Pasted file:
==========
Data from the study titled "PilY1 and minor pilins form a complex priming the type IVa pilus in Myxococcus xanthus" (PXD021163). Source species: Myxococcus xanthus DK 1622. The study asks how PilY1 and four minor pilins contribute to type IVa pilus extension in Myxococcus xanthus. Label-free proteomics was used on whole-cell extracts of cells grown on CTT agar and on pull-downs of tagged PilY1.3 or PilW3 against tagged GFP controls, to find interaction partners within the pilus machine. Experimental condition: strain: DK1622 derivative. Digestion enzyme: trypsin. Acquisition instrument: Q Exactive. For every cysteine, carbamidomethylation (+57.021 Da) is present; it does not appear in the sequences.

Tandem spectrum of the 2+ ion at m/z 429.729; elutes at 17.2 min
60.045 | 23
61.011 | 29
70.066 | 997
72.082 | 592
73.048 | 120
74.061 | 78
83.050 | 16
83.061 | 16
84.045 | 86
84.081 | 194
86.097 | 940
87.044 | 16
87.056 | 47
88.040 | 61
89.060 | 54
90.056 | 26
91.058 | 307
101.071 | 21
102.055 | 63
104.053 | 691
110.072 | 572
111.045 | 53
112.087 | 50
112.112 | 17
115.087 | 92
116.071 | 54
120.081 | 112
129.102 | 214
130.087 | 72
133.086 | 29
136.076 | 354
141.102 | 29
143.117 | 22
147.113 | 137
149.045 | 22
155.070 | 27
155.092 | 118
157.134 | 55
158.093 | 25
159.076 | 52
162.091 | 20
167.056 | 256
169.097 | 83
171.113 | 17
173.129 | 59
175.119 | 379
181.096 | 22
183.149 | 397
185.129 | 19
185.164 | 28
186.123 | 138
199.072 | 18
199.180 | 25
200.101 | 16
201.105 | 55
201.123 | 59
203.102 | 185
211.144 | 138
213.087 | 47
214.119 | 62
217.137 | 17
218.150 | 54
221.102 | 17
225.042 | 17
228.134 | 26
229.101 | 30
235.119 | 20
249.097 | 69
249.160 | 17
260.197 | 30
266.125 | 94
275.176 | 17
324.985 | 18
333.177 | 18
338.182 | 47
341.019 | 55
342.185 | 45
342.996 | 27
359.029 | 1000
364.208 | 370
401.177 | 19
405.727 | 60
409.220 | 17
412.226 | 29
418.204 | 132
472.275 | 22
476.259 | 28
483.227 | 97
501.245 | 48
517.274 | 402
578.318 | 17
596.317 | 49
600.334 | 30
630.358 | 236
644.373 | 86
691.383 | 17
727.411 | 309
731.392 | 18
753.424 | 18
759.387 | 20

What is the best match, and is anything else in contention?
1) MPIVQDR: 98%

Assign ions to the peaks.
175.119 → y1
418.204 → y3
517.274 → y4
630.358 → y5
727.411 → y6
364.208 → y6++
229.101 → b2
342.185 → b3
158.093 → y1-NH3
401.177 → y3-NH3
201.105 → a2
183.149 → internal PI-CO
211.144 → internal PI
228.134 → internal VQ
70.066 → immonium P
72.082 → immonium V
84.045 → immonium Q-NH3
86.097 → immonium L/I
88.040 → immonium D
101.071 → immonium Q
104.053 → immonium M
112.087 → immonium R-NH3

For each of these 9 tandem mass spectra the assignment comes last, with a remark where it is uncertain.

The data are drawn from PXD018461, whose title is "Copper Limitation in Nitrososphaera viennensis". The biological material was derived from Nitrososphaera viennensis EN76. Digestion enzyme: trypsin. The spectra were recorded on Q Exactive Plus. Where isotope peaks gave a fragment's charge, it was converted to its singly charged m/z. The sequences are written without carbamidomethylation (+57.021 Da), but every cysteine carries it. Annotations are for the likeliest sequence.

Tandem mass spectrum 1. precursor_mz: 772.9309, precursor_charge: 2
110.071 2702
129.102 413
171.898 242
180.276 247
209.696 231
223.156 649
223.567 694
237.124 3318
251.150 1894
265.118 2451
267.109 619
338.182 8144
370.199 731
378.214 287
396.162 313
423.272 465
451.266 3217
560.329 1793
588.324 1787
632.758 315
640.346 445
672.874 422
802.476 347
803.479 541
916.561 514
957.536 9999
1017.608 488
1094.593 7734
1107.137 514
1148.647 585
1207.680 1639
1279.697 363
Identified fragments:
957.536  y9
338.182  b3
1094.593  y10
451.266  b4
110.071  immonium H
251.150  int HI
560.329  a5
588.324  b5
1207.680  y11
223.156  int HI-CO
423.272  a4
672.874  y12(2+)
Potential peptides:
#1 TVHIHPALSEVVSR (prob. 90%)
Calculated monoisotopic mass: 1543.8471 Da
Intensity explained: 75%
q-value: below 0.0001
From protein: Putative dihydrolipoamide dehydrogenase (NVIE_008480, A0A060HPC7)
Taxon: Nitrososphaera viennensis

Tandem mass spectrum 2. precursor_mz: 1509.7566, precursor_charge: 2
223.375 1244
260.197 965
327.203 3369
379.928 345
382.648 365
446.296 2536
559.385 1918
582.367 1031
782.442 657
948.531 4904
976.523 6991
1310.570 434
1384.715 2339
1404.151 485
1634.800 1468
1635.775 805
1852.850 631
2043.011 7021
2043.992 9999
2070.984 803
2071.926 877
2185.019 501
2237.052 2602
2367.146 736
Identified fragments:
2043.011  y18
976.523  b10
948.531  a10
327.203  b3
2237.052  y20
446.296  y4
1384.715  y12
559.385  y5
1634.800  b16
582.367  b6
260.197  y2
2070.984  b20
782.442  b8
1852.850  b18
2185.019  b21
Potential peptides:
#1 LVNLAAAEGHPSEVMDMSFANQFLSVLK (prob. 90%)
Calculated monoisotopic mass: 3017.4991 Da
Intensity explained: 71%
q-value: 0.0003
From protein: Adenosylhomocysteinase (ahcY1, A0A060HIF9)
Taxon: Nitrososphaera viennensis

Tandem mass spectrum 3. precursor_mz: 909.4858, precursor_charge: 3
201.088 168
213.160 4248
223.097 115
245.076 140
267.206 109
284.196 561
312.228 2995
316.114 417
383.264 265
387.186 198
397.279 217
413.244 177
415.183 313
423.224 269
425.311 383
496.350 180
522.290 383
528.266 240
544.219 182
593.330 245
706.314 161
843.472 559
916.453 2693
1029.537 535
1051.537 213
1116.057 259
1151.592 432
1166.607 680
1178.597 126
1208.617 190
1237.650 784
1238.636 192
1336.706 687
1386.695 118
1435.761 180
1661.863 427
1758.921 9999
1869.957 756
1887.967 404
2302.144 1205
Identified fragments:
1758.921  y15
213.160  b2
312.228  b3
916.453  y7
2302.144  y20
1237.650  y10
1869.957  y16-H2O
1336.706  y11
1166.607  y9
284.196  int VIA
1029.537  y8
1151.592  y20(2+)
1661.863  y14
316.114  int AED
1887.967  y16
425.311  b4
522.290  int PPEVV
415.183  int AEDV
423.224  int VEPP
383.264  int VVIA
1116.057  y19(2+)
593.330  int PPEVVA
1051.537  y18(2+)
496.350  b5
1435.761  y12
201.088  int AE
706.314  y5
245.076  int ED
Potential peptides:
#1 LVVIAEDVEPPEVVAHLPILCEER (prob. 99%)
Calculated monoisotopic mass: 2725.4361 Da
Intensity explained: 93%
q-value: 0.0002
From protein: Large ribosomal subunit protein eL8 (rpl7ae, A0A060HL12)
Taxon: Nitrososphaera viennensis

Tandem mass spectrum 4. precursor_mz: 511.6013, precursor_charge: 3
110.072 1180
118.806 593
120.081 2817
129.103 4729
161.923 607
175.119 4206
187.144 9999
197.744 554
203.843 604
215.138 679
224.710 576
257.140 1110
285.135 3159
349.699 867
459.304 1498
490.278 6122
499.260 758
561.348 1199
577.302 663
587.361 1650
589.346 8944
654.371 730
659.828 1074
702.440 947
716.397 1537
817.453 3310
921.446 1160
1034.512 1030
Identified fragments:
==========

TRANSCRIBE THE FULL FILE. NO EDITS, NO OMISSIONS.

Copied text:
Data from the study titled "PilY1 and minor pilins form a complex priming the type IVa pilus in Myxococcus xanthus" (PXD021163). Source species: Myxococcus xanthus DK 1622. The study asks how PilY1 and four minor pilins contribute to type IVa pilus extension in Myxococcus xanthus. Label-free proteomics was used on whole-cell extracts of cells grown on CTT agar and on pull-downs of tagged PilY1.3 or PilW3 against tagged GFP controls, to find interaction partners within the pilus machine. Experimental condition: strain: DK1622 derivative. Digestion enzyme: trypsin. Acquisition instrument: Q Exactive. For every cysteine, carbamidomethylation (+57.021 Da) is present; it does not appear in the sequences.

Tandem spectrum of the 2+ ion at m/z 429.729; elutes at 17.2 min
60.045 | 23
61.011 | 29
70.066 | 997
72.082 | 592
73.048 | 120
74.061 | 78
83.050 | 16
83.061 | 16
84.045 | 86
84.081 | 194
86.097 | 940
87.044 | 16
87.056 | 47
88.040 | 61
89.060 | 54
90.056 | 26
91.058 | 307
101.071 | 21
102.055 | 63
104.053 | 691
110.072 | 572
111.045 | 53
112.087 | 50
112.112 | 17
115.087 | 92
116.071 | 54
120.081 | 112
129.102 | 214
130.087 | 72
133.086 | 29
136.076 | 354
141.102 | 29
143.117 | 22
147.113 | 137
149.045 | 22
155.070 | 27
155.092 | 118
157.134 | 55
158.093 | 25
159.076 | 52
162.091 | 20
167.056 | 256
169.097 | 83
171.113 | 17
173.129 | 59
175.119 | 379
181.096 | 22
183.149 | 397
185.129 | 19
185.164 | 28
186.123 | 138
199.072 | 18
199.180 | 25
200.101 | 16
201.105 | 55
201.123 | 59
203.102 | 185
211.144 | 138
213.087 | 47
214.119 | 62
217.137 | 17
218.150 | 54
221.102 | 17
225.042 | 17
228.134 | 26
229.101 | 30
235.119 | 20
249.097 | 69
249.160 | 17
260.197 | 30
266.125 | 94
275.176 | 17
324.985 | 18
333.177 | 18
338.182 | 47
341.019 | 55
342.185 | 45
342.996 | 27
359.029 | 1000
364.208 | 370
401.177 | 19
405.727 | 60
409.220 | 17
412.226 | 29
418.204 | 132
472.275 | 22
476.259 | 28
483.227 | 97
501.245 | 48
517.274 | 402
578.318 | 17
596.317 | 49
600.334 | 30
630.358 | 236
644.373 | 86
691.383 | 17
727.411 | 309
731.392 | 18
753.424 | 18
759.387 | 20

What is the best match, and is anything else in contention?
1) MPIVQDR: 98%

Assign ions to the peaks.
175.119 → y1
418.204 → y3
517.274 → y4
630.358 → y5
727.411 → y6
364.208 → y6++
229.101 → b2
342.185 → b3
158.093 → y1-NH3
401.177 → y3-NH3
201.105 → a2
183.149 → internal PI-CO
211.144 → internal PI
228.134 → internal VQ
70.066 → immonium P
72.082 → immonium V
84.045 → immonium Q-NH3
86.097 → immonium L/I
88.040 → immonium D
101.071 → immonium Q
104.053 → immonium M
112.087 → immonium R-NH3

For each of these 9 tandem mass spectra the assignment comes last, with a remark where it is uncertain.

The data are drawn from PXD018461, whose title is "Copper Limitation in Nitrososphaera viennensis". The biological material was derived from Nitrososphaera viennensis EN76. Digestion enzyme: trypsin. The spectra were recorded on Q Exactive Plus. Where isotope peaks gave a fragment's charge, it was converted to its singly charged m/z. The sequences are written without carbamidomethylation (+57.021 Da), but every cysteine carries it. Annotations are for the likeliest sequence.

Tandem mass spectrum 1. precursor_mz: 772.9309, precursor_charge: 2
110.071 2702
129.102 413
171.898 242
180.276 247
209.696 231
223.156 649
223.567 694
237.124 3318
251.150 1894
265.118 2451
267.109 619
338.182 8144
370.199 731
378.214 287
396.162 313
423.272 465
451.266 3217
560.329 1793
588.324 1787
632.758 315
640.346 445
672.874 422
802.476 347
803.479 541
916.561 514
957.536 9999
1017.608 488
1094.593 7734
1107.137 514
1148.647 585
1207.680 1639
1279.697 363
Identified fragments:
957.536  y9
338.182  b3
1094.593  y10
451.266  b4
110.071  immonium H
251.150  int HI
560.329  a5
588.324  b5
1207.680  y11
223.156  int HI-CO
423.272  a4
672.874  y12(2+)
Potential peptides:
#1 TVHIHPALSEVVSR (prob. 90%)
Calculated monoisotopic mass: 1543.8471 Da
Intensity explained: 75%
q-value: below 0.0001
From protein: Putative dihydrolipoamide dehydrogenase (NVIE_008480, A0A060HPC7)
Taxon: Nitrososphaera viennensis

Tandem mass spectrum 2. precursor_mz: 1509.7566, precursor_charge: 2
223.375 1244
260.197 965
327.203 3369
379.928 345
382.648 365
446.296 2536
559.385 1918
582.367 1031
782.442 657
948.531 4904
976.523 6991
1310.570 434
1384.715 2339
1404.151 485
1634.800 1468
1635.775 805
1852.850 631
2043.011 7021
2043.992 9999
2070.984 803
2071.926 877
2185.019 501
2237.052 2602
2367.146 736
Identified fragments:
2043.011  y18
976.523  b10
948.531  a10
327.203  b3
2237.052  y20
446.296  y4
1384.715  y12
559.385  y5
1634.800  b16
582.367  b6
260.197  y2
2070.984  b20
782.442  b8
1852.850  b18
2185.019  b21
Potential peptides:
#1 LVNLAAAEGHPSEVMDMSFANQFLSVLK (prob. 90%)
Calculated monoisotopic mass: 3017.4991 Da
Intensity explained: 71%
q-value: 0.0003
From protein: Adenosylhomocysteinase (ahcY1, A0A060HIF9)
Taxon: Nitrososphaera viennensis

Tandem mass spectrum 3. precursor_mz: 909.4858, precursor_charge: 3
201.088 168
213.160 4248
223.097 115
245.076 140
267.206 109
284.196 561
312.228 2995
316.114 417
383.264 265
387.186 198
397.279 217
413.244 177
415.183 313
423.224 269
425.311 383
496.350 180
522.290 383
528.266 240
544.219 182
593.330 245
706.314 161
843.472 559
916.453 2693
1029.537 535
1051.537 213
1116.057 259
1151.592 432
1166.607 680
1178.597 126
1208.617 190
1237.650 784
1238.636 192
1336.706 687
1386.695 118
1435.761 180
1661.863 427
1758.921 9999
1869.957 756
1887.967 404
2302.144 1205
Identified fragments:
1758.921  y15
213.160  b2
312.228  b3
916.453  y7
2302.144  y20
1237.650  y10
1869.957  y16-H2O
1336.706  y11
1166.607  y9
284.196  int VIA
1029.537  y8
1151.592  y20(2+)
1661.863  y14
316.114  int AED
1887.967  y16
425.311  b4
522.290  int PPEVV
415.183  int AEDV
423.224  int VEPP
383.264  int VVIA
1116.057  y19(2+)
593.330  int PPEVVA
1051.537  y18(2+)
496.350  b5
1435.761  y12
201.088  int AE
706.314  y5
245.076  int ED
Potential peptides:
#1 LVVIAEDVEPPEVVAHLPILCEER (prob. 99%)
Calculated monoisotopic mass: 2725.4361 Da
Intensity explained: 93%
q-value: 0.0002
From protein: Large ribosomal subunit protein eL8 (rpl7ae, A0A060HL12)
Taxon: Nitrososphaera viennensis

Tandem mass spectrum 4. precursor_mz: 511.6013, precursor_charge: 3
110.072 1180
118.806 593
120.081 2817
129.103 4729
161.923 607
175.119 4206
187.144 9999
197.744 554
203.843 604
215.138 679
224.710 576
257.140 1110
285.135 3159
349.699 867
459.304 1498
490.278 6122
499.260 758
561.348 1199
577.302 663
587.361 1650
589.346 8944
654.371 730
659.828 1074
702.440 947
716.397 1537
817.453 3310
921.446 1160
1034.512 1030
Identified fragments: